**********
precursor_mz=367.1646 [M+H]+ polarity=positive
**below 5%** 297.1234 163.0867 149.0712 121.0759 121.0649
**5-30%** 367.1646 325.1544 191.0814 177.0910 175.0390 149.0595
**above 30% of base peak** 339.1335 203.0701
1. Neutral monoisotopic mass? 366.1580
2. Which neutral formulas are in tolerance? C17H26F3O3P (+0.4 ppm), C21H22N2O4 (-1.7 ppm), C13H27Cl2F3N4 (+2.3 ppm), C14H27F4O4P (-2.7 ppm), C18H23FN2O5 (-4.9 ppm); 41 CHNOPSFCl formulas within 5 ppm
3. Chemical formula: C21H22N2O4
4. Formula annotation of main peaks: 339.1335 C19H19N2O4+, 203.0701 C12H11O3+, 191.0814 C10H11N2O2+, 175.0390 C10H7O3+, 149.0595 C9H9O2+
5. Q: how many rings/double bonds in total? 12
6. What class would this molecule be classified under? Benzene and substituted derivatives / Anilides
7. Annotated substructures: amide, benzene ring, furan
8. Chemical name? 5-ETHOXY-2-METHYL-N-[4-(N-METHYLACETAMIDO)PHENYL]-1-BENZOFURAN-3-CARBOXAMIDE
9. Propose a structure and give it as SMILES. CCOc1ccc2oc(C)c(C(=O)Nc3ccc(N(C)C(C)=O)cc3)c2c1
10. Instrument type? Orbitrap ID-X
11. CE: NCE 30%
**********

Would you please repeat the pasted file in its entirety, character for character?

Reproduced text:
precursor_mz=367.1646 [M+H]+ polarity=positive
**below 5%** 297.1234 163.0867 149.0712 121.0759 121.0649
**5-30%** 367.1646 325.1544 191.0814 177.0910 175.0390 149.0595
**above 30% of base peak** 339.1335 203.0701
1. Neutral monoisotopic mass? 366.1580
2. Which neutral formulas are in tolerance? C17H26F3O3P (+0.4 ppm), C21H22N2O4 (-1.7 ppm), C13H27Cl2F3N4 (+2.3 ppm), C14H27F4O4P (-2.7 ppm), C18H23FN2O5 (-4.9 ppm); 41 CHNOPSFCl formulas within 5 ppm
3. Chemical formula: C21H22N2O4
4. Formula annotation of main peaks: 339.1335 C19H19N2O4+, 203.0701 C12H11O3+, 191.0814 C10H11N2O2+, 175.0390 C10H7O3+, 149.0595 C9H9O2+
5. Q: how many rings/double bonds in total? 12
6. What class would this molecule be classified under? Benzene and substituted derivatives / Anilides
7. Annotated substructures: amide, benzene ring, furan
8. Chemical name? 5-ETHOXY-2-METHYL-N-[4-(N-METHYLACETAMIDO)PHENYL]-1-BENZOFURAN-3-CARBOXAMIDE
9. Propose a structure and give it as SMILES. CCOc1ccc2oc(C)c(C(=O)Nc3ccc(N(C)C(C)=O)cc3)c2c1
10. Instrument type? Orbitrap ID-X
11. CE: NCE 30%